10. Dig in on the details of their resume. Drill all-theway-down on the sales question. Many applicants say they were in sales when they were only involved with the sales process. 11. Ask about best/worst order. Great sellers will give a lot of detail and will show emotion as they tell the story. Journeymen salespeople will give less. An applicant’s answers will tell us how developed a salesperson we have in front of us. Beware the excuse maker! 12. Test the personal. Caliper Inc. has an affordable personality test for evaluating possible hires.
13. Don’t be the “college transition” job. The best salespeople are the ones who have already sold or are already selling. These people are looking to better their career, not just land a job.
14. Family, children, mortgages and consumer goods. People who have, like and want these things are good salespeople. We don’t want to hire a bohemian minimalist to sell for us. We want people who are selfmotivated to make money. If we have to motivate, we are lost before we begin. Building a sales team is a long-term project. Hiring the wrong salesperson will derail our growth efforts more than any other thing we do. The best time to solve the struggling, non-profitable salesperson problem is before it happens. James Olsen Reality Sales Training (503) 544-3572 james@reality- salestraining.com
The future of the lumber business is in good hands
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September 2010 The Merchant Magazine
Ace Hardware at Cornerstar has been opened in Aurora, Co., by Ted and Kristy Schenderlein.
Three-unit Mitchell Hardware will add a second Bend, Or., Ace Hardware in the spring.
Western Building Solutions negotiated a onethird rent reduction with the city of Aspen, Co., to allow continued operation of its local Harbert Lumber yard. The deal will save the yard $1.26 million over the threeyear lease.
Scarborough Ace Hardware, Scotts Valley, Ca., is expanding by annexing the vacated storefront next door. More floor space allows for larger hardware and barbecue sections, an expanded nuts-and-bolts room, and the addition of garden and patio furniture. Discount Windows & Doors added a showroom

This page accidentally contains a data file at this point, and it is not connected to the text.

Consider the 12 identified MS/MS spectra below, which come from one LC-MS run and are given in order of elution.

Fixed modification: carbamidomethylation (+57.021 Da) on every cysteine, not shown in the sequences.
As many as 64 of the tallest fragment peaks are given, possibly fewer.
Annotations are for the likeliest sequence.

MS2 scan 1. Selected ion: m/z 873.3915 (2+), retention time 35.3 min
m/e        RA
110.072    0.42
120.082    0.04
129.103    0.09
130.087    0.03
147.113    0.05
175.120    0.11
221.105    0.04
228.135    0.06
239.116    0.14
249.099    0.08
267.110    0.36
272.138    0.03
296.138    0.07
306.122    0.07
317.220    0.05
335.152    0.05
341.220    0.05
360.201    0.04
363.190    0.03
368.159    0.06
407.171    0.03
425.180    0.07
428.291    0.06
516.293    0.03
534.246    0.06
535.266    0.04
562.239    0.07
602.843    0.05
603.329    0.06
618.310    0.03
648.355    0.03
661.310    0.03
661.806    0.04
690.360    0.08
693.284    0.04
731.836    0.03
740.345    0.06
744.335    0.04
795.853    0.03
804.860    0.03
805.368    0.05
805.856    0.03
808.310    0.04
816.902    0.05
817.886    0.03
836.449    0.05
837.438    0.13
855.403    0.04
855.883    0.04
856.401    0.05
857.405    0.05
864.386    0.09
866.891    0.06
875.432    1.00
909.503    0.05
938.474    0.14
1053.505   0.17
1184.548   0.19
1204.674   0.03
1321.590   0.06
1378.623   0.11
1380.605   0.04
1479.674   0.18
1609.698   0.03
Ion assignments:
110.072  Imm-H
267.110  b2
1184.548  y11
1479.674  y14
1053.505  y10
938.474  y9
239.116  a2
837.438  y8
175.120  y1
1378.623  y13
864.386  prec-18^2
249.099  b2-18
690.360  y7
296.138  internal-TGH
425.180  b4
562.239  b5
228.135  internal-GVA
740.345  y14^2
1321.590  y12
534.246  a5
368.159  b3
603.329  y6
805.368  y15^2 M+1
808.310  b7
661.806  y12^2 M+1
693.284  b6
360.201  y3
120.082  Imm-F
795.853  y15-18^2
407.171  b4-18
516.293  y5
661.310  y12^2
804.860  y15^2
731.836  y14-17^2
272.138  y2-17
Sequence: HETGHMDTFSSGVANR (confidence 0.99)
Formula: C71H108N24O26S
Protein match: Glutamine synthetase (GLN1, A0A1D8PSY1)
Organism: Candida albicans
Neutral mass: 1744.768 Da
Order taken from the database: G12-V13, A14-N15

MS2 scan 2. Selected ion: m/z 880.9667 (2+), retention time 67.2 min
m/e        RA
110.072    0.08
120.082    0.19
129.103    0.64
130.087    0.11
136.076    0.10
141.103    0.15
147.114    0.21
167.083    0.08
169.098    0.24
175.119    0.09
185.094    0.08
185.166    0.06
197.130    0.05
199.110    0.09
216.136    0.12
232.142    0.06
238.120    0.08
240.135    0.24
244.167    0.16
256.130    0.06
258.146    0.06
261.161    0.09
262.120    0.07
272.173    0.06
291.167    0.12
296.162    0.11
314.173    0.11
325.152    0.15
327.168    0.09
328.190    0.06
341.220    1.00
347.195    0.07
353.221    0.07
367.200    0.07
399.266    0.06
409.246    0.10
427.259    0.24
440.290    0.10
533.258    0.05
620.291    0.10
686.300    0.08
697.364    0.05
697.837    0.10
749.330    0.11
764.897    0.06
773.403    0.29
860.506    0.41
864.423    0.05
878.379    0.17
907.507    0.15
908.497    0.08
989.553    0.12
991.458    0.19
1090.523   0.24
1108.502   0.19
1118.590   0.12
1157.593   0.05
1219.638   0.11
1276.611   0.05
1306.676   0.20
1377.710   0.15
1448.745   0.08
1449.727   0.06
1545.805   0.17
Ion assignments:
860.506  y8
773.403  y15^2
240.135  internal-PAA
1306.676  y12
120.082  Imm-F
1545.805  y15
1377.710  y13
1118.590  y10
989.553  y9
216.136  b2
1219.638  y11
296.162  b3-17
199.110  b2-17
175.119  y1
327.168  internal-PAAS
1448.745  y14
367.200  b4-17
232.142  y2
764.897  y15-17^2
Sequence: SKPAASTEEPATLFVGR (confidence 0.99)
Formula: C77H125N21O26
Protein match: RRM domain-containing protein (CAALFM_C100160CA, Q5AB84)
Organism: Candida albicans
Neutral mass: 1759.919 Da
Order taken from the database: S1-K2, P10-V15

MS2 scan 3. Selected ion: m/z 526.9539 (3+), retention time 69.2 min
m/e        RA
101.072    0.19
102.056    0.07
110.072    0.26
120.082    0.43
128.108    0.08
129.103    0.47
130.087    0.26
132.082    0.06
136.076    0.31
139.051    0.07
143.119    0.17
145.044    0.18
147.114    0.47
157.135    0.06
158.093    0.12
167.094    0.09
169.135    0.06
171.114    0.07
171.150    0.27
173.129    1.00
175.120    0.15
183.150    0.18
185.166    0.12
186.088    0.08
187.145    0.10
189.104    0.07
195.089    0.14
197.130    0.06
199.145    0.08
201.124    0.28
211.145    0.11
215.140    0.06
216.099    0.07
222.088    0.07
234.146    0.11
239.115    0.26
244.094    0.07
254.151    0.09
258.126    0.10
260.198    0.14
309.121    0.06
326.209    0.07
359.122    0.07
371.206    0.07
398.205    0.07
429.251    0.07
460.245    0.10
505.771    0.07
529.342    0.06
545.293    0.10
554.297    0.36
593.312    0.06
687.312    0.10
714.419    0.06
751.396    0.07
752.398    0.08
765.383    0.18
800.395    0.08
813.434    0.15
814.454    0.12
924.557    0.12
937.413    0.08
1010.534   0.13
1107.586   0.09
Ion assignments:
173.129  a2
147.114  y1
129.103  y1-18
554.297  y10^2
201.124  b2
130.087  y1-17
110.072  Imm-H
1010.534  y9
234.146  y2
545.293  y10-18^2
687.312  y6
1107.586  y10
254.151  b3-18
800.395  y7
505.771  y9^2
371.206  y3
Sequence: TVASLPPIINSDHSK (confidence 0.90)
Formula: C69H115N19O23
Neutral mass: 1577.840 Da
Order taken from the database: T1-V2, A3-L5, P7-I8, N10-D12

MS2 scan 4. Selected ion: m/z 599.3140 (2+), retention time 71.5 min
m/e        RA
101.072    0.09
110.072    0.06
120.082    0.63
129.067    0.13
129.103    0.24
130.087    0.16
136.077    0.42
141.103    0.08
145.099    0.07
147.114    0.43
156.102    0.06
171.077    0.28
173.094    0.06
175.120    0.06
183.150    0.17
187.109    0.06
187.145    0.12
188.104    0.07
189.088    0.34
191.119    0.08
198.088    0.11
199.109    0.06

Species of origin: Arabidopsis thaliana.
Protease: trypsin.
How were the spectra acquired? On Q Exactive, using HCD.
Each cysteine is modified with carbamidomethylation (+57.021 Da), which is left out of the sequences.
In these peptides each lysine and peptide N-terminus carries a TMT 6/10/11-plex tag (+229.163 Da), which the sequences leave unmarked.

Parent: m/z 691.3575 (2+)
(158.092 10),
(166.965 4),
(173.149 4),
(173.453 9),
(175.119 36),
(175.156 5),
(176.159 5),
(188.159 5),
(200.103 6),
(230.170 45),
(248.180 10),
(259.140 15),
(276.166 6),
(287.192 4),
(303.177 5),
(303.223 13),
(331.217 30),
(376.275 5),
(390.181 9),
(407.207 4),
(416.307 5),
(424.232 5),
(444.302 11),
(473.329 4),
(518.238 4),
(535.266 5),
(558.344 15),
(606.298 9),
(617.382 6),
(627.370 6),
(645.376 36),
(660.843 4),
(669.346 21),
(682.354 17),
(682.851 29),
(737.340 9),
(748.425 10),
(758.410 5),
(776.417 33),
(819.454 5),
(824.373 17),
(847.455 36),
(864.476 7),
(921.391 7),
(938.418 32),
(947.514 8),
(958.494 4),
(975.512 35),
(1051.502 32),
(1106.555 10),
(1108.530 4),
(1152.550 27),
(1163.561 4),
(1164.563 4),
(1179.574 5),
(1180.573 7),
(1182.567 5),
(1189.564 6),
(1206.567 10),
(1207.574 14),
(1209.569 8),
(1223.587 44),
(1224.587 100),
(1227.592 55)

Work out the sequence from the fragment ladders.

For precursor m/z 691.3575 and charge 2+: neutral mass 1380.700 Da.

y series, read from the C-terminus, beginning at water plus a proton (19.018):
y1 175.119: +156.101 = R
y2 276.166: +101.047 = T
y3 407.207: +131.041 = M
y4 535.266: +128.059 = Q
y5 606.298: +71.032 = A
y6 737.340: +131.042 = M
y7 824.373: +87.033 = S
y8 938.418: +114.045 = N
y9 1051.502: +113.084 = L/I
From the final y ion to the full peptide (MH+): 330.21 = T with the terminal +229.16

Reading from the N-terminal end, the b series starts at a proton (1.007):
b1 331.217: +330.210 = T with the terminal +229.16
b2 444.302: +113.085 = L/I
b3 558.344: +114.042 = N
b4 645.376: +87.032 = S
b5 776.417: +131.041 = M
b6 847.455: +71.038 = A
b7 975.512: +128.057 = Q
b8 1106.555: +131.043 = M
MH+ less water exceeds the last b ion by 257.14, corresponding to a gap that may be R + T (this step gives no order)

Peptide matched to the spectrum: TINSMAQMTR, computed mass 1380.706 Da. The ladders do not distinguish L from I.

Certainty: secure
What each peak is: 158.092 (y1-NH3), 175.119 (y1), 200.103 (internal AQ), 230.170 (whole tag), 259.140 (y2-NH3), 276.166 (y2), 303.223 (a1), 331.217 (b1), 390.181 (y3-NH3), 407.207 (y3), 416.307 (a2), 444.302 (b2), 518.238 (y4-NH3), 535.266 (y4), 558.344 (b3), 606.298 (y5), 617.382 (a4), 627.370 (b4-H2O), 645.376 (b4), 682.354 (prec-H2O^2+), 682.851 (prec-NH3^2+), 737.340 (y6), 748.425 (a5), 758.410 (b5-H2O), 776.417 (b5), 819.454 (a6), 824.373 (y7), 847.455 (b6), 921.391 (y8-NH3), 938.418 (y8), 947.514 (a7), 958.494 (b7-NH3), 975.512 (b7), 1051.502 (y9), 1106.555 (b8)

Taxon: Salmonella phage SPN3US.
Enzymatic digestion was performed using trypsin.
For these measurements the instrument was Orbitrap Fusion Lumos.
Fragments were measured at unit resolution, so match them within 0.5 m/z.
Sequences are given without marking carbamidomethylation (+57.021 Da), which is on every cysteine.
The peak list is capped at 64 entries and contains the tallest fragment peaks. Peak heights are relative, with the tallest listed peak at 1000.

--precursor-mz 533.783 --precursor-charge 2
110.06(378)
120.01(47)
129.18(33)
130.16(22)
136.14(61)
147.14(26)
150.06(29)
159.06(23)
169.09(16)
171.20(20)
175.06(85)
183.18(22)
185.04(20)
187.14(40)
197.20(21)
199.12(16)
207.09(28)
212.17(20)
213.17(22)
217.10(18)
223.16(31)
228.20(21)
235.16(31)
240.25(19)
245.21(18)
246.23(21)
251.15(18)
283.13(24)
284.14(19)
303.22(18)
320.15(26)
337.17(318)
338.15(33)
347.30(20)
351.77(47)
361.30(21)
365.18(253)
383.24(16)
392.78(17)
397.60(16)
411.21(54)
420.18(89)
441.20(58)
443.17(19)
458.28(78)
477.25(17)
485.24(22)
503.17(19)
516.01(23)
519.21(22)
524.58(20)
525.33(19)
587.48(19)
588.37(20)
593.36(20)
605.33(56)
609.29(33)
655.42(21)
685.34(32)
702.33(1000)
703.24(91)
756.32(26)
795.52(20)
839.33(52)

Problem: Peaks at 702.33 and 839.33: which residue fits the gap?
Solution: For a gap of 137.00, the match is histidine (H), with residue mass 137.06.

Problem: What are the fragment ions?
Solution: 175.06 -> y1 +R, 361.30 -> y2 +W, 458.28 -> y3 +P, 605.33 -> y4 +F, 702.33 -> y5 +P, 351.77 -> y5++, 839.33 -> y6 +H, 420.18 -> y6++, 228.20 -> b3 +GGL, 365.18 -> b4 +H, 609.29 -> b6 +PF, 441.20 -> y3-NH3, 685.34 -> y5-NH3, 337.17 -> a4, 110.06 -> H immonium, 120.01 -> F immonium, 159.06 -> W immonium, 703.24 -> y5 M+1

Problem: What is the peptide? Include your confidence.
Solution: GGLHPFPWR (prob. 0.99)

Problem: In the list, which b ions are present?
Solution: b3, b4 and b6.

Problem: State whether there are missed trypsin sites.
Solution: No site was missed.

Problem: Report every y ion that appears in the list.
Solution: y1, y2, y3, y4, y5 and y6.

in Kaneohe (Oahu), Hi.
Lowe’s opened a 94,000-sq. ft. home center Aug. 20 in Los Lunas, N.M. (Walter Cordova, mgr.); has started construction of a 140,000-sq. ft. store with 25,000-sq. ft. garden center in Sonora, Ca., and got the go-ahead to proceed with a 153,974-sq. ft. store in Carlsbad, Ca. Home Depot continues fighting for final approval of its proposed store in Grants Pass, Or.
Swanson Closing Glendale Sawmill
Swanson Group, Glendale, Or., is idling its flasgship sawmill in Glendale once current log inventories are depleted and is slashing production at its Roseburg, Or., mill by two-thirds, resulting in 90 layoffs. “Unfortunately, we are seeing no positive signs in the U.S. housing market, U.S.-Canada trade relations, or federal timber supply, which have made today’s decision a harsh reality,” said president Steve Swanson. Although the duration of the Glendale closure is listed as “indefinite,” Swanson fears it may never be restarted, even when the economy rebounds. The mill historically has relied on Bureau of Land Management sales for its logs, but environmental litigation and changing priorities at BLM under the Obama Administration have reduced federal timber supplies to less than 4% of the mill’s needs. The Roseburg plant will trim its operating hours from 60 a week to about 20. Swanson continues to run sawmills in Springfield and Noti, Or.